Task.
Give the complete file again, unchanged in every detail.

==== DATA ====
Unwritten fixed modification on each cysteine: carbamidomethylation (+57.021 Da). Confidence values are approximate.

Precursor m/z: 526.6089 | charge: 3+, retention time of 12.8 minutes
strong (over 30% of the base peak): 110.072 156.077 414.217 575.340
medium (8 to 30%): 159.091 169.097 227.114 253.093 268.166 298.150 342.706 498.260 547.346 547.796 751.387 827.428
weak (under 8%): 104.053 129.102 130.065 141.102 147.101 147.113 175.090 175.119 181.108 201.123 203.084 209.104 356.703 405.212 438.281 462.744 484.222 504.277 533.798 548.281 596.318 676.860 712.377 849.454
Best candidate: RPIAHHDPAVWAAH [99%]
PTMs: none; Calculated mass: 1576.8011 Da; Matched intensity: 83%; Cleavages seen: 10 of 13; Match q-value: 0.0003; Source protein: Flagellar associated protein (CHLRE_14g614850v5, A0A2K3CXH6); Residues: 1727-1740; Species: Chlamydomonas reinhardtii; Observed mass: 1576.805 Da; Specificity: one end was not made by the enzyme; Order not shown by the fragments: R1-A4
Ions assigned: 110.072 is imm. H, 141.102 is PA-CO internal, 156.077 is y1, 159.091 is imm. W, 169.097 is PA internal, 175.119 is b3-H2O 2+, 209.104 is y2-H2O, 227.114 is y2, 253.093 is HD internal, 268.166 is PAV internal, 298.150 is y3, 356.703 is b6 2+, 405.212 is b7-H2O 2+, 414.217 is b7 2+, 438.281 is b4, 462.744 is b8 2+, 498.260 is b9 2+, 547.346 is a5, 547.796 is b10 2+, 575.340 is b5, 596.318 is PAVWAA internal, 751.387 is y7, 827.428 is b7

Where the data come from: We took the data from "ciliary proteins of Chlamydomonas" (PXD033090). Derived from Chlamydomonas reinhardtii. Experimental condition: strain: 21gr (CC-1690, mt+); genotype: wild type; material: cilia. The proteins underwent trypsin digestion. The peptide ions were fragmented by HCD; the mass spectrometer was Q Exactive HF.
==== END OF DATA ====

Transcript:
Unwritten fixed modification on each cysteine: carbamidomethylation (+57.021 Da). Confidence values are approximate.

Precursor m/z: 526.6089 | charge: 3+, retention time of 12.8 minutes
strong (over 30% of the base peak): 110.072 156.077 414.217 575.340
medium (8 to 30%): 159.091 169.097 227.114 253.093 268.166 298.150 342.706 498.260 547.346 547.796 751.387 827.428
weak (under 8%): 104.053 129.102 130.065 141.102 147.101 147.113 175.090 175.119 181.108 201.123 203.084 209.104 356.703 405.212 438.281 462.744 484.222 504.277 533.798 548.281 596.318 676.860 712.377 849.454
Best candidate: RPIAHHDPAVWAAH [99%]
PTMs: none; Calculated mass: 1576.8011 Da; Matched intensity: 83%; Cleavages seen: 10 of 13; Match q-value: 0.0003; Source protein: Flagellar associated protein (CHLRE_14g614850v5, A0A2K3CXH6); Residues: 1727-1740; Species: Chlamydomonas reinhardtii; Observed mass: 1576.805 Da; Specificity: one end was not made by the enzyme; Order not shown by the fragments: R1-A4
Ions assigned: 110.072 is imm. H, 141.102 is PA-CO internal, 156.077 is y1, 159.091 is imm. W, 169.097 is PA internal, 175.119 is b3-H2O 2+, 209.104 is y2-H2O, 227.114 is y2, 253.093 is HD internal, 268.166 is PAV internal, 298.150 is y3, 356.703 is b6 2+, 405.212 is b7-H2O 2+, 414.217 is b7 2+, 438.281 is b4, 462.744 is b8 2+, 498.260 is b9 2+, 547.346 is a5, 547.796 is b10 2+, 575.340 is b5, 596.318 is PAVWAA internal, 751.387 is y7, 827.428 is b7

Where the data come from: We took the data from "ciliary proteins of Chlamydomonas" (PXD033090). Derived from Chlamydomonas reinhardtii. Experimental condition: strain: 21gr (CC-1690, mt+); genotype: wild type; material: cilia. The proteins underwent trypsin digestion. The peptide ions were fragmented by HCD; the mass spectrometer was Q Exactive HF.